Vietnam is Tooling Up

Vietnam is Tooling Up

Vietnam’s economic development is driving a burgeoning demand for machine tools.

It was 1986 when Hanoi introduced  its policy of doi moi (“new change”), initiating a process that would gradually see Vietnam embrace capitalism. Just over thirty years later, a burgeoning manufacturing revolution promises an equally transformative impact on the Vietnamese economy, which is forecasted to grow by around 7% in 2019.

As the economic success of China has led to rising production costs, so international manufacturers have increasingly sought out new manufacturing bases. Tempted by cheap, highly skilled labour as well as improving infrastructure and good transport links, companies such as Intel, Samsung and LG have all made huge investments in Vietnam.

Vietnamese manufacturers are also winning a growing number of large orders from foreign companies, driving demand for modern technical machinery and equipment. Vietnam’s annual expenditure on machine tools has soared to nearly 1 billion euros, with spending forecast to grow by more than 8% in 2019. We spoke with Klaus-Peter Kuhnmünch, Manager General Affairs at VDW (the German Machine Tool Manufacturers’ Association), which organizes the EMO trade show every two years.

In recent years, Vietnam has established itself as an increasingly important link in international supply chains. More and more Vietnamese manufacturers are looking to be competitive in terms of quality and price. This means we’re seeing particularly high machine tool investment from the aviation, mechanical engineering, metal production, electrical and electronics sectors.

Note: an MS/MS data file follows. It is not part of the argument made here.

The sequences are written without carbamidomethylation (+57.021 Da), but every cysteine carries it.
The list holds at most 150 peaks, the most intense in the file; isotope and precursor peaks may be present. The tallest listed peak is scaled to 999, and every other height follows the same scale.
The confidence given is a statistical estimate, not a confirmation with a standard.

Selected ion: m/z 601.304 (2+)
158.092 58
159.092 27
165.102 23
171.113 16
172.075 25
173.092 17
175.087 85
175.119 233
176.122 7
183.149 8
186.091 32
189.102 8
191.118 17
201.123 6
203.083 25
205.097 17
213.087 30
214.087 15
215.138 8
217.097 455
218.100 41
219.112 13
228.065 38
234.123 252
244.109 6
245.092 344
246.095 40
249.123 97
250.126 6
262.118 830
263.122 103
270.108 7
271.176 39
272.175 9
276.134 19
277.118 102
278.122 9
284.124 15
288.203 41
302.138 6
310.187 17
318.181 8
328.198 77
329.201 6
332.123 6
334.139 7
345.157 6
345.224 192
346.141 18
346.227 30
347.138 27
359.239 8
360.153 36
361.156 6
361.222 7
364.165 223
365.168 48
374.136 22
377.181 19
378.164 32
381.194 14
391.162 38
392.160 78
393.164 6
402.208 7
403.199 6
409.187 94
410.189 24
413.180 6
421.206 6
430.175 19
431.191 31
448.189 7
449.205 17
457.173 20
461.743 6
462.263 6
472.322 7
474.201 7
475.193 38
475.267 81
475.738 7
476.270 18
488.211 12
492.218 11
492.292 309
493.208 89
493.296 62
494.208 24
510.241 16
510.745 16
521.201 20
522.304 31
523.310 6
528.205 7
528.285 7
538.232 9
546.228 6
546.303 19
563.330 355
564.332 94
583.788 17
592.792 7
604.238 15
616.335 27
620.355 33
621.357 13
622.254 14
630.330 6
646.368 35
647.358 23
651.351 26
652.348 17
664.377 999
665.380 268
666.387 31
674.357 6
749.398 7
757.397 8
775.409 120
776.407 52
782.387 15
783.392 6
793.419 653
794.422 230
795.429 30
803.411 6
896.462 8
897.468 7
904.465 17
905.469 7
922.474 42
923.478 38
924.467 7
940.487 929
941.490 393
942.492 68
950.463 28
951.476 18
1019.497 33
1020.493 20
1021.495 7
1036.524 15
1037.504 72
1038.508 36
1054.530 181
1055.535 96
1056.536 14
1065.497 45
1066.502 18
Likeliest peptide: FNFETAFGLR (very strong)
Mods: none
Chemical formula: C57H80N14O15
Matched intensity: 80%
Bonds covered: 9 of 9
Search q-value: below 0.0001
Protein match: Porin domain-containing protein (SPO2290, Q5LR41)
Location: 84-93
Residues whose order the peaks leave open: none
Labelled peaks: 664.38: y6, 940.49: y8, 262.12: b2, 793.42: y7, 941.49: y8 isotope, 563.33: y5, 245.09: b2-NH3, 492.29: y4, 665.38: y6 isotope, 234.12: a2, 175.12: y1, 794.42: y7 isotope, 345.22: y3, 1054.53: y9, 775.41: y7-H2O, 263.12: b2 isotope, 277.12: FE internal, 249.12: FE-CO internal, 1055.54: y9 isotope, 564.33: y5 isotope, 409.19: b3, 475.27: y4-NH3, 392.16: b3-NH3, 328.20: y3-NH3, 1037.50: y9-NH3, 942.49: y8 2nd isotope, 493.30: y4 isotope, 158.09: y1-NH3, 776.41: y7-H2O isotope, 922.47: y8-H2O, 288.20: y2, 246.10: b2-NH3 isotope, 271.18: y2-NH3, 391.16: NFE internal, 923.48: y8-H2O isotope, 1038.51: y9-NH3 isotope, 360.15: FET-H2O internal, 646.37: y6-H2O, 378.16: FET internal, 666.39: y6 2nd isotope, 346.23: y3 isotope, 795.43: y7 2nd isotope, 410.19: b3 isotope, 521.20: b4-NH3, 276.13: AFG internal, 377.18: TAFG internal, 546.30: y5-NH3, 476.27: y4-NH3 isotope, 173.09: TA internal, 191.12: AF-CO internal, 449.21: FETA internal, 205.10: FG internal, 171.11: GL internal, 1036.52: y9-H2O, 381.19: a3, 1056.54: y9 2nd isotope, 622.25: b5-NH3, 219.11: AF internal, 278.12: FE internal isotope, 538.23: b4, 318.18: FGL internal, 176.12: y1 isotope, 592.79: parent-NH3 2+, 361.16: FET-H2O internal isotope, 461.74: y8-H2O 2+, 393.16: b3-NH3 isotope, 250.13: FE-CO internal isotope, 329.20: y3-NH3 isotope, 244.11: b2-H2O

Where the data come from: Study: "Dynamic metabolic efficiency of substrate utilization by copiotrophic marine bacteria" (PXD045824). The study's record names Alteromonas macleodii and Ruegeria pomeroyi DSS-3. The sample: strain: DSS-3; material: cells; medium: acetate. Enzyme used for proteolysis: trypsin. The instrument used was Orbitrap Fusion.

International Demand

The Vietnamese domestic mechanical engineering industry is not well developed. Local manufacturers are as yet unable to produce complex equipment such as CNC precision machinery, which is widely used in the aerospace, automotive, oil and gas sectors, and is also critical in the manufacture of high-end products such as electronic components. This means that Vietnam currently has to import over 70% of its machine tools, Klaus-Peter Kuhnmünch explains:

While the Vietnamese government plans to develop domestic machine and plant engineering, at present the country can only produce relatively basic equipment. The further industrialization of Vietnam is therefore highly dependent on machine tool imports.

Together with the United States, Germany is one of the few Western suppliers selling sophisticated machine tools to Vietnam, while South Korea, China, Japan and Taiwan are also major players. The Industry 4.0 trend, which is giving rise to increasingly smart, connected machine tools, is providing opportunities for many companies to increase sales. German machine tool exports to Vietnam, for example, have more than doubled since 2014, and increased by 215% in 2018 alone.

With EMO Hannover 2019 providing all the necessary information for future investment decisions, Klaus-Peter Kuhnmünch expects Vietnamese demand for machine tools to continue its upward rise.

We are not anticipating significant development of Vietnam’s local machine tool industry in the short to medium term. The import ratio will therefore remain high. And international machine tool manufacturers will continue to establish and expand their presence in Vietnam so that they are closer to their Vietnamese customers.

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